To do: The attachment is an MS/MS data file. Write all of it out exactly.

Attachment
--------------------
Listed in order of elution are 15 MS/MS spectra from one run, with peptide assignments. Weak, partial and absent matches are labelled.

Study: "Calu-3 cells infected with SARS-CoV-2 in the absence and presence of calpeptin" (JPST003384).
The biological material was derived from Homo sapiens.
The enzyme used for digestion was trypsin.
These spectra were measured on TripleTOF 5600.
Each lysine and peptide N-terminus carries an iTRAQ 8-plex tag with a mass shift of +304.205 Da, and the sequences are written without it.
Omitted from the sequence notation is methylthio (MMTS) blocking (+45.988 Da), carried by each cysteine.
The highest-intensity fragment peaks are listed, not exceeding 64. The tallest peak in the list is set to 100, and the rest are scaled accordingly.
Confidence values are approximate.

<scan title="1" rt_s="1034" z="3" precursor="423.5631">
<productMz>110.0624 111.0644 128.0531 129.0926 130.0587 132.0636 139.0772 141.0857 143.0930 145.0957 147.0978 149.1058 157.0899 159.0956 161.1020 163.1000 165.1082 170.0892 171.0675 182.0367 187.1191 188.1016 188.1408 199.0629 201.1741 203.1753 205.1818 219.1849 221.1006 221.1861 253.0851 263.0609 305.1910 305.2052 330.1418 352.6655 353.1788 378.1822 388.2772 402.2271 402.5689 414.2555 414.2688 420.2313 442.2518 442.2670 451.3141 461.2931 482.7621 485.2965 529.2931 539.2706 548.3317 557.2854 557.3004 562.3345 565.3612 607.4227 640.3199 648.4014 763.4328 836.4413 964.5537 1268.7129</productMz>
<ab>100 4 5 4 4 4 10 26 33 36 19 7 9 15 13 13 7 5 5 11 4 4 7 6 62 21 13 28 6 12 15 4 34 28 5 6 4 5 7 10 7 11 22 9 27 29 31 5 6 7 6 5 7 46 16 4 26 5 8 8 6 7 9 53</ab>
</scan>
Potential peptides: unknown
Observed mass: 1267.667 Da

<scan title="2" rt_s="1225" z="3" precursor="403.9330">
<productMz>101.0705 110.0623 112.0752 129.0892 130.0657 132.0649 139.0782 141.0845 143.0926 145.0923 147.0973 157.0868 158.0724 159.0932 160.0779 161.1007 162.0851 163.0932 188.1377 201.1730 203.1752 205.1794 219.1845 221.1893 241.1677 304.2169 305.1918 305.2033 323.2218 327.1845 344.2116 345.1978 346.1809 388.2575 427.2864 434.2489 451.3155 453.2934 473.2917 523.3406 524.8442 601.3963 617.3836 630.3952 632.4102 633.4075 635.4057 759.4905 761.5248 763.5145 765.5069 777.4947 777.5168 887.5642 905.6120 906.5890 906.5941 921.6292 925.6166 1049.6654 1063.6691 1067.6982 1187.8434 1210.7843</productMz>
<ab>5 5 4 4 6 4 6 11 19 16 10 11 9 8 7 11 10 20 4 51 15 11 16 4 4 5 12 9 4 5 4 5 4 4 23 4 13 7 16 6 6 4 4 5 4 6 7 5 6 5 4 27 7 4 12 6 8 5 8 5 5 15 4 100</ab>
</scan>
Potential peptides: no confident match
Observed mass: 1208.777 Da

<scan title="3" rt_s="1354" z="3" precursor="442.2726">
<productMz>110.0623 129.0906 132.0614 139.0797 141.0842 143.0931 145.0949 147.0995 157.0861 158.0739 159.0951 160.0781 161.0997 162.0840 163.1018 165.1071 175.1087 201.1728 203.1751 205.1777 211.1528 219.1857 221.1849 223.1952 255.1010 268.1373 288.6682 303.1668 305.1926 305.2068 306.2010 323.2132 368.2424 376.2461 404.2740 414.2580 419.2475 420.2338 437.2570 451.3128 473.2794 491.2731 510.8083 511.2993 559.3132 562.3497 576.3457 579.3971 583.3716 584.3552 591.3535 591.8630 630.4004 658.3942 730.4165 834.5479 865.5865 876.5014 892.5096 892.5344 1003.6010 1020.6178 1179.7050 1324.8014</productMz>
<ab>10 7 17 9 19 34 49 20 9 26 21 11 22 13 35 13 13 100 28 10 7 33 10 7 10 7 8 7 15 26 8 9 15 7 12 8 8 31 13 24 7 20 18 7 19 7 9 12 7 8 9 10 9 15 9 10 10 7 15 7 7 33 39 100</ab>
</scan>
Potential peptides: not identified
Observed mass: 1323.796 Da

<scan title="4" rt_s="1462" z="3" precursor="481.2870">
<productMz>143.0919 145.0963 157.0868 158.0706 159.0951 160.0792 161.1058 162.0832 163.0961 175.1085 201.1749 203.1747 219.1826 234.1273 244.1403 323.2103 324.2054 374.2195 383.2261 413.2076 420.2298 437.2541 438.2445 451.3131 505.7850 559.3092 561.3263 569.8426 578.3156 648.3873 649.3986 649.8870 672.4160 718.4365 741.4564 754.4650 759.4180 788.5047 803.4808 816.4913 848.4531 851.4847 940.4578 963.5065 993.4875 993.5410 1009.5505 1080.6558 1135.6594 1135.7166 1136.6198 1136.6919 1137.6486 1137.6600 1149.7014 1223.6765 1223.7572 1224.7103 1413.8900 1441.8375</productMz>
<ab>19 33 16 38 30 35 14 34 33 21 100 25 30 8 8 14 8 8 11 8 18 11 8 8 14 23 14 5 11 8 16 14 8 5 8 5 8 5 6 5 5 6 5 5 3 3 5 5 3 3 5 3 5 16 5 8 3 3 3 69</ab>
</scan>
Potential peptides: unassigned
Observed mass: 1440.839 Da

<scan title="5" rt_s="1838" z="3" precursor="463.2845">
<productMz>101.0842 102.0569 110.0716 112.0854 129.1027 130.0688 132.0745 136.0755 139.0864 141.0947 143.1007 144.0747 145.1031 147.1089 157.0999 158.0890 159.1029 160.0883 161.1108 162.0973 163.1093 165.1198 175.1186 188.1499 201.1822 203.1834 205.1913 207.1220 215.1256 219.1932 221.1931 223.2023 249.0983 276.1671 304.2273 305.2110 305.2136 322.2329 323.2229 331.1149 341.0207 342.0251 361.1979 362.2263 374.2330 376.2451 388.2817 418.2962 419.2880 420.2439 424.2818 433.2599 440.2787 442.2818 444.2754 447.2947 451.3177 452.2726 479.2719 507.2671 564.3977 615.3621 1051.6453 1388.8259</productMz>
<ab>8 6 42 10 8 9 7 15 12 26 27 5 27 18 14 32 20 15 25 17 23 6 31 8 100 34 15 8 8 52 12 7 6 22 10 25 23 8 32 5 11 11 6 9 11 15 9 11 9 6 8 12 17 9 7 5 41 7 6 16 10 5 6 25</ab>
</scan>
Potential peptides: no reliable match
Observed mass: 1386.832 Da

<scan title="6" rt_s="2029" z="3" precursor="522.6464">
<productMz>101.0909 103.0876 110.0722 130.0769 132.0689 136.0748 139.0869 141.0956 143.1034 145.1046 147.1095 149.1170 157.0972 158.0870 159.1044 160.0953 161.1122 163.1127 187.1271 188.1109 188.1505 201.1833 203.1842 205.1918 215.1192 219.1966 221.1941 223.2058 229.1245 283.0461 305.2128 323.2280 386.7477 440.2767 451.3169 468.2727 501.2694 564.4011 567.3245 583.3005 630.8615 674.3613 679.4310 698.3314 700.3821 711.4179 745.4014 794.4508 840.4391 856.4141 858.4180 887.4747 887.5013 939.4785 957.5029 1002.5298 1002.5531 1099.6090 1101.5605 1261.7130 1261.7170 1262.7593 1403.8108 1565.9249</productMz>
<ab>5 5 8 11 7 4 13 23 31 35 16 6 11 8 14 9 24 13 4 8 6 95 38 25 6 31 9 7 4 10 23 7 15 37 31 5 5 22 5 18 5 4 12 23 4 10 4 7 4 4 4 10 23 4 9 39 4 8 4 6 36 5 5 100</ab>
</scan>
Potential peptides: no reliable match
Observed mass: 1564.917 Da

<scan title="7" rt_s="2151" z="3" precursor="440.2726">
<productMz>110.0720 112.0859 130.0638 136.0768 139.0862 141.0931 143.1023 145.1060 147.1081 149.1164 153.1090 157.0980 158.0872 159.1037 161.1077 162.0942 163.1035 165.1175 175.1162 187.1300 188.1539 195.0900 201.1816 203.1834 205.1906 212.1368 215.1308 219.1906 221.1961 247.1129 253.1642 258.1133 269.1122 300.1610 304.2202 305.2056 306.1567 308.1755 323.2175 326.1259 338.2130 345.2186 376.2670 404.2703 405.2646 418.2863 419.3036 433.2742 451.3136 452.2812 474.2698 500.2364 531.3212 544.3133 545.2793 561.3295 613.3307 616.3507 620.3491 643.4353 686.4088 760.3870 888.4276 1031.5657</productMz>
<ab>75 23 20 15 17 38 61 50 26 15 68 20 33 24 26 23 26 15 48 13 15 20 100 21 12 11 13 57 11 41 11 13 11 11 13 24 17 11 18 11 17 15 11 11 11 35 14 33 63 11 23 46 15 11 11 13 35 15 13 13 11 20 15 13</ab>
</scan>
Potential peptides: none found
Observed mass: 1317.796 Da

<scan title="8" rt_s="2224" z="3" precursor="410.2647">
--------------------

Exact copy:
Listed in order of elution are 15 MS/MS spectra from one run, with peptide assignments. Weak, partial and absent matches are labelled.

Study: "Calu-3 cells infected with SARS-CoV-2 in the absence and presence of calpeptin" (JPST003384).
The biological material was derived from Homo sapiens.
The enzyme used for digestion was trypsin.
These spectra were measured on TripleTOF 5600.
Each lysine and peptide N-terminus carries an iTRAQ 8-plex tag with a mass shift of +304.205 Da, and the sequences are written without it.
Omitted from the sequence notation is methylthio (MMTS) blocking (+45.988 Da), carried by each cysteine.
The highest-intensity fragment peaks are listed, not exceeding 64. The tallest peak in the list is set to 100, and the rest are scaled accordingly.
Confidence values are approximate.

<scan title="1" rt_s="1034" z="3" precursor="423.5631">
<productMz>110.0624 111.0644 128.0531 129.0926 130.0587 132.0636 139.0772 141.0857 143.0930 145.0957 147.0978 149.1058 157.0899 159.0956 161.1020 163.1000 165.1082 170.0892 171.0675 182.0367 187.1191 188.1016 188.1408 199.0629 201.1741 203.1753 205.1818 219.1849 221.1006 221.1861 253.0851 263.0609 305.1910 305.2052 330.1418 352.6655 353.1788 378.1822 388.2772 402.2271 402.5689 414.2555 414.2688 420.2313 442.2518 442.2670 451.3141 461.2931 482.7621 485.2965 529.2931 539.2706 548.3317 557.2854 557.3004 562.3345 565.3612 607.4227 640.3199 648.4014 763.4328 836.4413 964.5537 1268.7129</productMz>
<ab>100 4 5 4 4 4 10 26 33 36 19 7 9 15 13 13 7 5 5 11 4 4 7 6 62 21 13 28 6 12 15 4 34 28 5 6 4 5 7 10 7 11 22 9 27 29 31 5 6 7 6 5 7 46 16 4 26 5 8 8 6 7 9 53</ab>
</scan>
Potential peptides: unknown
Observed mass: 1267.667 Da

<scan title="2" rt_s="1225" z="3" precursor="403.9330">
<productMz>101.0705 110.0623 112.0752 129.0892 130.0657 132.0649 139.0782 141.0845 143.0926 145.0923 147.0973 157.0868 158.0724 159.0932 160.0779 161.1007 162.0851 163.0932 188.1377 201.1730 203.1752 205.1794 219.1845 221.1893 241.1677 304.2169 305.1918 305.2033 323.2218 327.1845 344.2116 345.1978 346.1809 388.2575 427.2864 434.2489 451.3155 453.2934 473.2917 523.3406 524.8442 601.3963 617.3836 630.3952 632.4102 633.4075 635.4057 759.4905 761.5248 763.5145 765.5069 777.4947 777.5168 887.5642 905.6120 906.5890 906.5941 921.6292 925.6166 1049.6654 1063.6691 1067.6982 1187.8434 1210.7843</productMz>
<ab>5 5 4 4 6 4 6 11 19 16 10 11 9 8 7 11 10 20 4 51 15 11 16 4 4 5 12 9 4 5 4 5 4 4 23 4 13 7 16 6 6 4 4 5 4 6 7 5 6 5 4 27 7 4 12 6 8 5 8 5 5 15 4 100</ab>
</scan>
Potential peptides: no confident match
Observed mass: 1208.777 Da

<scan title="3" rt_s="1354" z="3" precursor="442.2726">
<productMz>110.0623 129.0906 132.0614 139.0797 141.0842 143.0931 145.0949 147.0995 157.0861 158.0739 159.0951 160.0781 161.0997 162.0840 163.1018 165.1071 175.1087 201.1728 203.1751 205.1777 211.1528 219.1857 221.1849 223.1952 255.1010 268.1373 288.6682 303.1668 305.1926 305.2068 306.2010 323.2132 368.2424 376.2461 404.2740 414.2580 419.2475 420.2338 437.2570 451.3128 473.2794 491.2731 510.8083 511.2993 559.3132 562.3497 576.3457 579.3971 583.3716 584.3552 591.3535 591.8630 630.4004 658.3942 730.4165 834.5479 865.5865 876.5014 892.5096 892.5344 1003.6010 1020.6178 1179.7050 1324.8014</productMz>
<ab>10 7 17 9 19 34 49 20 9 26 21 11 22 13 35 13 13 100 28 10 7 33 10 7 10 7 8 7 15 26 8 9 15 7 12 8 8 31 13 24 7 20 18 7 19 7 9 12 7 8 9 10 9 15 9 10 10 7 15 7 7 33 39 100</ab>
</scan>
Potential peptides: not identified
Observed mass: 1323.796 Da

<scan title="4" rt_s="1462" z="3" precursor="481.2870">
<productMz>143.0919 145.0963 157.0868 158.0706 159.0951 160.0792 161.1058 162.0832 163.0961 175.1085 201.1749 203.1747 219.1826 234.1273 244.1403 323.2103 324.2054 374.2195 383.2261 413.2076 420.2298 437.2541 438.2445 451.3131 505.7850 559.3092 561.3263 569.8426 578.3156 648.3873 649.3986 649.8870 672.4160 718.4365 741.4564 754.4650 759.4180 788.5047 803.4808 816.4913 848.4531 851.4847 940.4578 963.5065 993.4875 993.5410 1009.5505 1080.6558 1135.6594 1135.7166 1136.6198 1136.6919 1137.6486 1137.6600 1149.7014 1223.6765 1223.7572 1224.7103 1413.8900 1441.8375</productMz>
<ab>19 33 16 38 30 35 14 34 33 21 100 25 30 8 8 14 8 8 11 8 18 11 8 8 14 23 14 5 11 8 16 14 8 5 8 5 8 5 6 5 5 6 5 5 3 3 5 5 3 3 5 3 5 16 5 8 3 3 3 69</ab>
</scan>
Potential peptides: unassigned
Observed mass: 1440.839 Da

<scan title="5" rt_s="1838" z="3" precursor="463.2845">
<productMz>101.0842 102.0569 110.0716 112.0854 129.1027 130.0688 132.0745 136.0755 139.0864 141.0947 143.1007 144.0747 145.1031 147.1089 157.0999 158.0890 159.1029 160.0883 161.1108 162.0973 163.1093 165.1198 175.1186 188.1499 201.1822 203.1834 205.1913 207.1220 215.1256 219.1932 221.1931 223.2023 249.0983 276.1671 304.2273 305.2110 305.2136 322.2329 323.2229 331.1149 341.0207 342.0251 361.1979 362.2263 374.2330 376.2451 388.2817 418.2962 419.2880 420.2439 424.2818 433.2599 440.2787 442.2818 444.2754 447.2947 451.3177 452.2726 479.2719 507.2671 564.3977 615.3621 1051.6453 1388.8259</productMz>
<ab>8 6 42 10 8 9 7 15 12 26 27 5 27 18 14 32 20 15 25 17 23 6 31 8 100 34 15 8 8 52 12 7 6 22 10 25 23 8 32 5 11 11 6 9 11 15 9 11 9 6 8 12 17 9 7 5 41 7 6 16 10 5 6 25</ab>
</scan>
Potential peptides: no reliable match
Observed mass: 1386.832 Da

<scan title="6" rt_s="2029" z="3" precursor="522.6464">
<productMz>101.0909 103.0876 110.0722 130.0769 132.0689 136.0748 139.0869 141.0956 143.1034 145.1046 147.1095 149.1170 157.0972 158.0870 159.1044 160.0953 161.1122 163.1127 187.1271 188.1109 188.1505 201.1833 203.1842 205.1918 215.1192 219.1966 221.1941 223.2058 229.1245 283.0461 305.2128 323.2280 386.7477 440.2767 451.3169 468.2727 501.2694 564.4011 567.3245 583.3005 630.8615 674.3613 679.4310 698.3314 700.3821 711.4179 745.4014 794.4508 840.4391 856.4141 858.4180 887.4747 887.5013 939.4785 957.5029 1002.5298 1002.5531 1099.6090 1101.5605 1261.7130 1261.7170 1262.7593 1403.8108 1565.9249</productMz>
<ab>5 5 8 11 7 4 13 23 31 35 16 6 11 8 14 9 24 13 4 8 6 95 38 25 6 31 9 7 4 10 23 7 15 37 31 5 5 22 5 18 5 4 12 23 4 10 4 7 4 4 4 10 23 4 9 39 4 8 4 6 36 5 5 100</ab>
</scan>
Potential peptides: no reliable match
Observed mass: 1564.917 Da

<scan title="7" rt_s="2151" z="3" precursor="440.2726">
<productMz>110.0720 112.0859 130.0638 136.0768 139.0862 141.0931 143.1023 145.1060 147.1081 149.1164 153.1090 157.0980 158.0872 159.1037 161.1077 162.0942 163.1035 165.1175 175.1162 187.1300 188.1539 195.0900 201.1816 203.1834 205.1906 212.1368 215.1308 219.1906 221.1961 247.1129 253.1642 258.1133 269.1122 300.1610 304.2202 305.2056 306.1567 308.1755 323.2175 326.1259 338.2130 345.2186 376.2670 404.2703 405.2646 418.2863 419.3036 433.2742 451.3136 452.2812 474.2698 500.2364 531.3212 544.3133 545.2793 561.3295 613.3307 616.3507 620.3491 643.4353 686.4088 760.3870 888.4276 1031.5657</productMz>
<ab>75 23 20 15 17 38 61 50 26 15 68 20 33 24 26 23 26 15 48 13 15 20 100 21 12 11 13 57 11 41 11 13 11 11 13 24 17 11 18 11 17 15 11 11 11 35 14 33 63 11 23 46 15 11 11 13 35 15 13 13 11 20 15 13</ab>
</scan>
Potential peptides: none found
Observed mass: 1317.796 Da

<scan title="8" rt_s="2224" z="3" precursor="410.2647">